Rohan de Saram is one of the world’s most distinguished cellists. Born in Sheffield, UK, of Sinhalese parents, he began studying the cello at the age of nine with Martin Hohermann in Sri Lanka and aged twelve with Gaspar Cassado at the Academia Chigiana in Siena, Italy. Four years later in 1956, he became the first winner of the Guilhermina Suggia Award which enabled him to study with Pablo Casals in Puerto Rico and with Sir John Barbirolli in London. In the same year he was winner of the Royal Overseas League Music Competition in London and the following year was awarded the Harriet Cohen International Music Award. Casals said of him: “There are few of his generation that have such gifts”.
As a soloist he has played throughout Europe, Asia, Australia, New Zealand, USA, Canada & the former Soviet Union with the major orchestras & leading conductors of the world including Sir John Barbirolli, Sir Adrian Boult, Sir Colin Davis, Zubin Mehta, Seiji Ozawa & Sir Malcolm Sargent and William Steinberg. His debut appearance in the USA was in 1961 with the New York Philharmonic Orchestra at the Carnegie Hall at the invitation of Dmitri Mitropoulos, who described him as “ a rare genius…..a born musician……an amazing… cellist……” Mitropoulos predeceased the event so it was under the baton of Stanislav Skrowaczewski that Rohan performed Khachaturian’s Cello Concerto with the New York Philharmonic.
Among the composers Rohan met and worked with at that time were ZoltanKodaly, Dmitri Shostakovich, Francis Poulenc, Edmund Rubbra & Sir William Walton. His score of Kodaly’s Sonata op. 8 for solo cello carries Kodaly’s hand-written praise for Rohan’s performance of this work in the presence of the composer in Oxford in May 1960. His score of Shostakovich’s Cello Sonata carries similar hand-written praise from the composer after Rohan gave a recital of his sonata on the occasion of Shostakovich’s visit to Oxford to receive an honorary degree in June 1958. After one of Rohan’s recitals in America, Piatagorsky presented him with a special bow which he uses for concerts.
Rohan founded the de Saram Clarinet Trio with the clarinettist Angela Malsbury and pianist David Pettit, both of whom he met whilst living in Oxford. He also founded a duo with his pianist brother Druvi, giving tours in the former USSR, Italy, UK & Cuba. He was also a member of the ensemble “Dreamtiger”
Rohan de Saram is also an outstanding interpreter of contemporary music and has worked personally with many leading contemporary composers. Iannis Xenakis was one of the first he worked with, giving the UK premiere of “Kottos” for solo cello. His performance of “Nomos Alpha” won him great praise from the composer who invited him to play it at the Xenakis Festival in Bonn. Later Xenakis wrote two works for him, “Epicycles” for cello & ensemble and “Roscobek” for cello & double bass. He has worked with Gyorgy Ligeti, giving the world premiere of his solo cello sonata; with Henri Pousseur, giving the world premiere of “Racine 19”, a work based on a 19-note scale and dedicated to him; and with Luciano Berio, giving the UK premiere of his work for cello and orchestra, “Il Ritorno degli Snovidenia”. After the performance, Berio wrote to Rohan: “Your performance of “Ritorno” is splendid, but besides “Ritorno”, your sound, your perfect intonation, your phrasing and bowing technique make you a great performer of any music”. As a result, Berio wrote “Sequenza XIV” for Rohan. This wonderful piece incorporates in a unique way the rhythms of the Kandyan drum of Sri Lanka, an instrument which Rohan has himself played since his childhood in Sri Lanka.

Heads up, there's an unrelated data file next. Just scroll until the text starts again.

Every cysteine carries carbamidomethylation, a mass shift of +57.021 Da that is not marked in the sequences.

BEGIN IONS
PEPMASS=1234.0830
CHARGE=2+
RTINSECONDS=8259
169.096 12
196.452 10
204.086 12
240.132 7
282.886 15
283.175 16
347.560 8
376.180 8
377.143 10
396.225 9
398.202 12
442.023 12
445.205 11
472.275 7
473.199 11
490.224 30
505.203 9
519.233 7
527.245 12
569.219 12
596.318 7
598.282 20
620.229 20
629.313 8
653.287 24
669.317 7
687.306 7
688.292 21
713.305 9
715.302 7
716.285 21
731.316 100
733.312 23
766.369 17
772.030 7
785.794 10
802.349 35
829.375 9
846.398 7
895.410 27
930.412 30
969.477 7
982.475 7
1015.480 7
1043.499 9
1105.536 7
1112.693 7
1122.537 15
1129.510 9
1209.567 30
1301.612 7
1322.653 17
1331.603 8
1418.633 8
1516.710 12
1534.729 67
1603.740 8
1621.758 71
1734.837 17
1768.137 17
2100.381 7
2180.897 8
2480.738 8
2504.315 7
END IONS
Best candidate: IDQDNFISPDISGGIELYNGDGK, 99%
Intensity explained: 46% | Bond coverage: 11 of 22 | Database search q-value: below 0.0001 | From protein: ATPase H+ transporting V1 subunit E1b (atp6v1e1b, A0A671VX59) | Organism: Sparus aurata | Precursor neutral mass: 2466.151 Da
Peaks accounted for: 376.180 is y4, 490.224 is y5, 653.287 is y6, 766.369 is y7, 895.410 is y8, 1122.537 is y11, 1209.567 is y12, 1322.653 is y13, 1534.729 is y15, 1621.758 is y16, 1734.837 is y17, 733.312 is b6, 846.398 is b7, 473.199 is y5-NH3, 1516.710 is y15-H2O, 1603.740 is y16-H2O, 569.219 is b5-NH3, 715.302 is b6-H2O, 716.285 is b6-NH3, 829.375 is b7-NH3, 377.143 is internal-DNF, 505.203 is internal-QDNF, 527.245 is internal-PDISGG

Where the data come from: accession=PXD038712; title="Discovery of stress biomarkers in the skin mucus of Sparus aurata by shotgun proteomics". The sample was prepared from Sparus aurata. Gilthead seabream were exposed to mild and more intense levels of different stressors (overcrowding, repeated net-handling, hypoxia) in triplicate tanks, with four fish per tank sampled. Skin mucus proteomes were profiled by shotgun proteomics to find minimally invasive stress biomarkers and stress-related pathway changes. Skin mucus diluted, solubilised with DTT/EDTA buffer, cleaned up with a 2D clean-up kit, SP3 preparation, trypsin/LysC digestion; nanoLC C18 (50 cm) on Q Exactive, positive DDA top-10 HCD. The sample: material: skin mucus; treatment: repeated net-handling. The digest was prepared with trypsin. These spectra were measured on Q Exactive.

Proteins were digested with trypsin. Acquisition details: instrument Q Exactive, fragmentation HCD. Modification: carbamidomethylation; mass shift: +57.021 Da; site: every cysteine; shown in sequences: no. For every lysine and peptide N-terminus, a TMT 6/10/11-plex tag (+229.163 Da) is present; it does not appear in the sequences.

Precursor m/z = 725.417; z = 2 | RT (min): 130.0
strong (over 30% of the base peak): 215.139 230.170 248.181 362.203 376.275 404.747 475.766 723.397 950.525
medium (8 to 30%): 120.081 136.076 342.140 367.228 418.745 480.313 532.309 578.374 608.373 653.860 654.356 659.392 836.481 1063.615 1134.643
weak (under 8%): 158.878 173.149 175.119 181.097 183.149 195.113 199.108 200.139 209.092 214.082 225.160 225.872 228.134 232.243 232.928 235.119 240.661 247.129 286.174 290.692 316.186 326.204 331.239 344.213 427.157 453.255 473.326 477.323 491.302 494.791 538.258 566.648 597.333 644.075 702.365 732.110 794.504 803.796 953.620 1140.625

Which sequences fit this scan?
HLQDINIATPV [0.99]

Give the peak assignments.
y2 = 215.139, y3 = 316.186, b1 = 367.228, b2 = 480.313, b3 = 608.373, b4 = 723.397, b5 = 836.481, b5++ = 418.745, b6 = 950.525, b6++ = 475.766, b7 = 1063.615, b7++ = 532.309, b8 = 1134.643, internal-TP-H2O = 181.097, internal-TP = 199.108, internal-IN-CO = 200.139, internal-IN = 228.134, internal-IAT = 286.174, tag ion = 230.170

For many years Rohan was cellist of the Arditti String Quartet. A large number of new works were written for and premiered and recorded by them. Among the many composers they worked personally with are Luciano Berio, Pierre Boulez, Elliott Carter, James Dillon, Brian Ferneyhough, Jonathan Harvey, Helmut Lachnmann, Gyorgy Ligeti, Luigi Nono, Henri Pousseur, Wolfgang Rihm, Karlheinz Stockhausen and Iannis Xenakis. Further information about works written for the Arditti Quartet, and their discography, during the years Rohan was their cellist (1977 – 2005) can be found on the Arditti Quartet website. Whilst with the Arditti Quartet, they were awarded the Ernst von Siemens Music Prize for lifetime achievement and a Grammy Award for their recording of works by Elliott Carter, including his Sonata for cello and piano and his work ‘Figment’ for solo cello.
At the end of November 2005, Rohan left the Arditti Quartet in order to work with other artists, composers and friends around the world, bringing together music from a range of musical periods, both eastern and western, classical and contemporary, composed and improvised. In addition to his concert recitals, he has students coming from different parts of the world particularly, but not only, to study some of the works written for him, as well as other works with which he is especially associated. He continues to teach and give master classes internationally. Many works have been written for him as soloist or in combination with other artists, thus enriching the cello repertoire considerably. In December 2004, Rohan was awarded an honorary D. Litt. from the University of Peradeniya, Sri Lanka, and in December 2005, he was awarded the Deshamaniya, the national honour of Sri Lanka. His recently published book “Conversations” between Rohan and Joachim Steinheuer from Heidelberg University, has been described as “a treasure trove of musical jewels” and is available from the German publisher, firstname.lastname@example.org and from Amazon.